I guess that’s a risk you have to take.

Yeah. I can’t start thinking about those things now, after having spent over four years shooting it.

The people in the pictures look pretty anonymous so I’m sure it’s fine. What first made you want to take photos of guys having sex in the woods?

It’s something I used to do as a teenager. Making images of it was my way back to that scene, without actually truly participating in it. Another reason was that there’s a park that became a cruising spot overnight a couple of blocks from my house in Delaware. I was curious and wanted to approach it  photographically, and then I started to seek out other cruising parks. It was sort of sexually exciting and fun; I love watching it go down and seeing the social interaction and the coded language.

Coded language?

Yeah, you know, people nod, hold their gazes or stroke their crotch to let them know that they're interested. I like that game, that kind of sexual tension. It’s very fun.

How come you chose parks as your scenery and not other spots, like public bathrooms?

I tried that at first, going into toilets and whatnot, but the parks are just so beautiful. If you’re going to spend hours every day doing this you might as well be in a beautiful spot. The book is shot in four different parks, but I made sure the landscapes all looked similar to make them more anonymous.

Was it difficult to find a publisher for a book about guys hooking up in the woods?

I was very lucky; powerHouse contacted me after Alec Soth had written about a book dummy I had made on his blog. It’s different when it comes to galleries, though. They’re worried my work is “too much” and hard to sell.

What would you say defines your work? Is there a common denominator?

I think sex is always interesting and it’s something I want to use in my work. I always try to create scenarios in which I have an experience and walk away with a photograph. If I’m not creating an experience for myself, I’m not that interested. There’s something very exciting about having an intimate moment with a subject, taking the portrait and then walking away. I guess having been in a relationship for almost seven years now, my work is my way of having these experiences without actually having sex.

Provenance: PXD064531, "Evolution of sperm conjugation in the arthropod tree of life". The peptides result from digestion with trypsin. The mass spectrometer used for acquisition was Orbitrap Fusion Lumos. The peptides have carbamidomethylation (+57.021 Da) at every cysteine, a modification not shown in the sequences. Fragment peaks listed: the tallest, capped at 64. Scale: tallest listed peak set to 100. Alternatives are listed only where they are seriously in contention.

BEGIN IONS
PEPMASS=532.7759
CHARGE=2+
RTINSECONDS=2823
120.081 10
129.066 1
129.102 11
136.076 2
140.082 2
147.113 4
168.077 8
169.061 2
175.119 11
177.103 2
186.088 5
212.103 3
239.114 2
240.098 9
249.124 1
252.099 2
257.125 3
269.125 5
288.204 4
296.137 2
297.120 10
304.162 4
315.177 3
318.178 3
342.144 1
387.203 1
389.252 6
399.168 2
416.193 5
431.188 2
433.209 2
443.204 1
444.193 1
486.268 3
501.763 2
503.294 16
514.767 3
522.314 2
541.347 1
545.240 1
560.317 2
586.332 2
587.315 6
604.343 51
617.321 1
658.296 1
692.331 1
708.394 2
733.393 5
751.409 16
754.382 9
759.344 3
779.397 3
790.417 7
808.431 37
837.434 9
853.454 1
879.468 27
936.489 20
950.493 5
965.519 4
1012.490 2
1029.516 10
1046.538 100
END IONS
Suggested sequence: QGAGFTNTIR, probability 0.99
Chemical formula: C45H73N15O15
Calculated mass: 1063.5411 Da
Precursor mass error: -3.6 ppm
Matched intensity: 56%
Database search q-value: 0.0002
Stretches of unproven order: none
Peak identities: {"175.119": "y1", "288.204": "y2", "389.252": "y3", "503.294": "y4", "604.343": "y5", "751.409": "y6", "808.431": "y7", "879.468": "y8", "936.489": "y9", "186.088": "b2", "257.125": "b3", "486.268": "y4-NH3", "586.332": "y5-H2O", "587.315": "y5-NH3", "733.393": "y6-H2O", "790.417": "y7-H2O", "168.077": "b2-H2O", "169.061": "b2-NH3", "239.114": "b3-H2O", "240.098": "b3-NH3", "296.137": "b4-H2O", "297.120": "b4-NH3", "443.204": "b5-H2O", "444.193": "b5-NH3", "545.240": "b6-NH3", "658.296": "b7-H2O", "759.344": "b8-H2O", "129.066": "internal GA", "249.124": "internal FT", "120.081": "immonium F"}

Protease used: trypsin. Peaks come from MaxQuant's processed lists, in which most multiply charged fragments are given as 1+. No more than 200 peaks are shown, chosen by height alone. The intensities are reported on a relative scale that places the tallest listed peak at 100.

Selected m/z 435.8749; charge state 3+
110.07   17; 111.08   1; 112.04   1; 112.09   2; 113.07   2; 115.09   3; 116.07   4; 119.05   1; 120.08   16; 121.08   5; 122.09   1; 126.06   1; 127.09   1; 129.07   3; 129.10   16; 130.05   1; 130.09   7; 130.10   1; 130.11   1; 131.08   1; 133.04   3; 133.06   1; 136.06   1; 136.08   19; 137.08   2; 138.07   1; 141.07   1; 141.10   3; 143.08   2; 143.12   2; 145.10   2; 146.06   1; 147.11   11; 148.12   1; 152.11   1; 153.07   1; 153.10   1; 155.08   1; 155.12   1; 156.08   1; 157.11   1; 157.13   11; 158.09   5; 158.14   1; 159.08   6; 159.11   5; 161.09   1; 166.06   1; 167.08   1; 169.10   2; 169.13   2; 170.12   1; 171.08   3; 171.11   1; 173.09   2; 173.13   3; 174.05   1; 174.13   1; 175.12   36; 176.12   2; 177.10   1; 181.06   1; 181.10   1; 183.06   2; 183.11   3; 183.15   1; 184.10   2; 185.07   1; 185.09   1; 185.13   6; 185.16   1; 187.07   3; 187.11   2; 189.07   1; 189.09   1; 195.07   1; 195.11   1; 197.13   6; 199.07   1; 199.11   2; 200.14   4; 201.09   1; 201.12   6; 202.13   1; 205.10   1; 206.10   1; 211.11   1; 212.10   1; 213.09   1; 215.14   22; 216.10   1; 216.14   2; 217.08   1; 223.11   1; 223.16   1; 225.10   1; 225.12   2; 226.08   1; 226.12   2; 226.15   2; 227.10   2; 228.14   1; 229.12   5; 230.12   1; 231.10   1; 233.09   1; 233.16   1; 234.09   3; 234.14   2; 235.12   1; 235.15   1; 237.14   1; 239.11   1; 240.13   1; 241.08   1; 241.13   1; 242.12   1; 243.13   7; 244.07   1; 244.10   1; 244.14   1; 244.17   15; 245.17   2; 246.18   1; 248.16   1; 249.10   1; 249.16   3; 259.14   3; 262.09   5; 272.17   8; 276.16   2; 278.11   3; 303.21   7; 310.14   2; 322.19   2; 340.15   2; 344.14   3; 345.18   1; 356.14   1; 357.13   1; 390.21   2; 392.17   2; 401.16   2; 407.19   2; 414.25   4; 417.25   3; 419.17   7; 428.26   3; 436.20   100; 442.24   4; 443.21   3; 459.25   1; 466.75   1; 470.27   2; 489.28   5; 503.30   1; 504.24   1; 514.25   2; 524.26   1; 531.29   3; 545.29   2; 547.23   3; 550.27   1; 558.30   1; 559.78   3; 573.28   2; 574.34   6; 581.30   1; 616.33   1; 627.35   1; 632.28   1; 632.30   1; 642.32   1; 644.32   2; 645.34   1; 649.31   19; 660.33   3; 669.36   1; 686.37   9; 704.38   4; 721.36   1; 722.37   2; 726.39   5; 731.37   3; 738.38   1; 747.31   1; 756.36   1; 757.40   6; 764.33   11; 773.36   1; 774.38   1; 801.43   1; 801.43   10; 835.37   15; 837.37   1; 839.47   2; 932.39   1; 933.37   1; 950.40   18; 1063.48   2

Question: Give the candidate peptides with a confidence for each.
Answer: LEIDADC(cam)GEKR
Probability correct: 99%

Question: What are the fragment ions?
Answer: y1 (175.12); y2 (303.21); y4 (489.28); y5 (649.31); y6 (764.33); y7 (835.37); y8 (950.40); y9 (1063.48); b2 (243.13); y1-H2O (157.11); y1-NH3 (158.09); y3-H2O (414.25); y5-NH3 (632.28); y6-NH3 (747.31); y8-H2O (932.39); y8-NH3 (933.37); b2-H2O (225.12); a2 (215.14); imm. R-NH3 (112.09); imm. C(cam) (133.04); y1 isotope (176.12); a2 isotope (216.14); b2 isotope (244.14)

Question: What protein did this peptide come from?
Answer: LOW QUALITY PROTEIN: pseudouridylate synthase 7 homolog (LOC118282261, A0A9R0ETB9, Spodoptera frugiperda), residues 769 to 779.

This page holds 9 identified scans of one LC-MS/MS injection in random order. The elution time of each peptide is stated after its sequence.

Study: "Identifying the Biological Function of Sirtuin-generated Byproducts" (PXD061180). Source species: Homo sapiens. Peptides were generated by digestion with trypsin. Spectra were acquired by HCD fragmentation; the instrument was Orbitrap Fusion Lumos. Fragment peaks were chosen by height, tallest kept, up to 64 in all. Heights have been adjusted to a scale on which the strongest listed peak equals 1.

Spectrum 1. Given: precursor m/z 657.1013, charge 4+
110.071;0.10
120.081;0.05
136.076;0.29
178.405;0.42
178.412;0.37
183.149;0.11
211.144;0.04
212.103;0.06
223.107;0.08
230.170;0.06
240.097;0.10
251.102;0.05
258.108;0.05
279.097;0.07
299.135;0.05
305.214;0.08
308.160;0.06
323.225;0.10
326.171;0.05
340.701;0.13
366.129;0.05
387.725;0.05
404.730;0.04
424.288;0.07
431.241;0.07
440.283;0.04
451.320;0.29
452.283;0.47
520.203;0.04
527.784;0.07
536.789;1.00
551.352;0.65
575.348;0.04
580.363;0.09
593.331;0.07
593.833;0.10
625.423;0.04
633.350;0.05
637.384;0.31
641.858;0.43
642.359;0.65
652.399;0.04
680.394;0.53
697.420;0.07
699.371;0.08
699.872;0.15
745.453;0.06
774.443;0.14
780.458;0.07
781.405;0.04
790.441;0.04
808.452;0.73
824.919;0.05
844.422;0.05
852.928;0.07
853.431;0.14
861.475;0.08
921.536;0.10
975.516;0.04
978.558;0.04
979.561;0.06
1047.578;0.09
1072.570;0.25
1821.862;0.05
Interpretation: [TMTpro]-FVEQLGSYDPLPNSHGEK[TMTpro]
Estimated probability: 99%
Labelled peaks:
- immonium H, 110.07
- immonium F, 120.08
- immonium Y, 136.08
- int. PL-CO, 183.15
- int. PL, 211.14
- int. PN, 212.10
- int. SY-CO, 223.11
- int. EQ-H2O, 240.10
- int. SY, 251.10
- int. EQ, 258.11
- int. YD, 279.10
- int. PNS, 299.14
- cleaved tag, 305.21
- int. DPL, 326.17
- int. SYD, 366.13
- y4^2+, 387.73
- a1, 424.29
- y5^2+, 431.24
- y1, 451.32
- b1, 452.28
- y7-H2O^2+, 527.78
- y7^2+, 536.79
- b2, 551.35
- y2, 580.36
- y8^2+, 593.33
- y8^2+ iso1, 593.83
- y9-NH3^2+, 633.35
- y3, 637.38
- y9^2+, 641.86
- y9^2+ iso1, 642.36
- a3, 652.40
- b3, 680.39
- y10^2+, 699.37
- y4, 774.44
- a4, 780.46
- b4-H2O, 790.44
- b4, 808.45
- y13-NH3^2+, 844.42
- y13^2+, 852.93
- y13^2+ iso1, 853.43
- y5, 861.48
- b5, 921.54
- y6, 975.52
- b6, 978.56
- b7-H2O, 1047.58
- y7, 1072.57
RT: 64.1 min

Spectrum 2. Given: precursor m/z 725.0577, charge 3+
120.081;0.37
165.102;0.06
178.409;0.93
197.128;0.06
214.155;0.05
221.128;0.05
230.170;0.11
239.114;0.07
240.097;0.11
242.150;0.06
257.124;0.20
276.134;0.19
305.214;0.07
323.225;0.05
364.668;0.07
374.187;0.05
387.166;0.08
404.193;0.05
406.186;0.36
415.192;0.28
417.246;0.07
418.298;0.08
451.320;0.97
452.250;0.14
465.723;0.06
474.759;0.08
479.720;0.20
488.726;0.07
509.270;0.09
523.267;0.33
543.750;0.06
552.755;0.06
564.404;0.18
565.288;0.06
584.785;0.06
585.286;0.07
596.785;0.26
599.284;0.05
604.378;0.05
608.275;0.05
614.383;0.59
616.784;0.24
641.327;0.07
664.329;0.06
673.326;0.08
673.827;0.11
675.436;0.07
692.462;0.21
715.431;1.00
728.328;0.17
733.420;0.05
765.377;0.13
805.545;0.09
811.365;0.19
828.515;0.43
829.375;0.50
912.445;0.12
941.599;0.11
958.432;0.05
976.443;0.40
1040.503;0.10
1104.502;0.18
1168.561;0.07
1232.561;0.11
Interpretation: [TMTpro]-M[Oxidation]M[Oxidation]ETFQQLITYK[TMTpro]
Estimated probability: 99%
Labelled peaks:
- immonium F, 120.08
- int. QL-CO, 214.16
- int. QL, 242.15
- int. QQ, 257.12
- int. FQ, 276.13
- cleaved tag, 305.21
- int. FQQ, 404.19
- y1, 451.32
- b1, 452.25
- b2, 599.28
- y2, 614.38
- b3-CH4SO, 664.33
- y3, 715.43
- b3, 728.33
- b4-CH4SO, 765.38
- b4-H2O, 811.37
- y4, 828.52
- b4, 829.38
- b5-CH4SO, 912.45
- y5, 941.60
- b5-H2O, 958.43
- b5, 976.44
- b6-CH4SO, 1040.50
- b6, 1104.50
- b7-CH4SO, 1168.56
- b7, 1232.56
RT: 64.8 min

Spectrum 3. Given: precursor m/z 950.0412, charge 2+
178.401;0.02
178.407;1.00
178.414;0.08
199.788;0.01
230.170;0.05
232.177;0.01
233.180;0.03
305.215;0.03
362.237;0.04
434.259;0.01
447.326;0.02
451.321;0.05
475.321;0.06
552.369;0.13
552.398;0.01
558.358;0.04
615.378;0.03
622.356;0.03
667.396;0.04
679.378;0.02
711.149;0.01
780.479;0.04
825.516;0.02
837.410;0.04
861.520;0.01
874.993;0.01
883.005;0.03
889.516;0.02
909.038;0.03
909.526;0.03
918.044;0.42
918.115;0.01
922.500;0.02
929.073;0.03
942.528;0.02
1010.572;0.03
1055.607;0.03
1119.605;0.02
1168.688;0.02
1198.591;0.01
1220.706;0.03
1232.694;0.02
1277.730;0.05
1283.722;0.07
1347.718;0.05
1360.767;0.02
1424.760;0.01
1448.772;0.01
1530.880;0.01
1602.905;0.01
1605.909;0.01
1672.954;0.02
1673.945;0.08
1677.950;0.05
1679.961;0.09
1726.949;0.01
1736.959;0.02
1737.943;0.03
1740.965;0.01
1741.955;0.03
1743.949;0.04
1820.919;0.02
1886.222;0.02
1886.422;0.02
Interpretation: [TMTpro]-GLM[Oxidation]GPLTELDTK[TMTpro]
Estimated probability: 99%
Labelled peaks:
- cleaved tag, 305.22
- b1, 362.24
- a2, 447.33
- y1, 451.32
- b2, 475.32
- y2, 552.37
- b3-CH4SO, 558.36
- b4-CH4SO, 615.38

How did you get into photography?

I went to art school to paint and used photographs as source references for my paintings. Eventually, I took a photo class to learn how to take better pictures for my paintings and had a “wow” experience when my teacher introduced me to Cindy Sherman and Katherine Opie and a lot of identity politics stuff. I realised that photography was so much more than what I had initially thought, so I abandoned painting altogether and started taking photographs instead.

Do you have a favourite photographer?

I’m a big fan of Katie Grannan. Her work feels very cruel and very tender at the same time and I love that idea of exploitation, of power dynamics. It makes the images exciting. I try to make work that creates a discussion about exploitation. I find the idea of, “How much am I exploiting the subject here?” very interesting.

What are you working on now?

I’m working on a project where I sort of utilise this sexual power I have, which I discovered whilst shooting Cruising. They’re portraits of guys stripping for me, which they do out of desire because, basically, they want to have sex with me. And I try to make it as beautiful as possible. 

Cruising will be out on November 8 through powerhouse Books. Chad wants you to come to his book release party on November 3 at The powerHouse Arena, 37 Main Street, Brooklyn, between 7-9PM.

WORDS: MILENE LARSSON

PHOTOS: CHAD STATES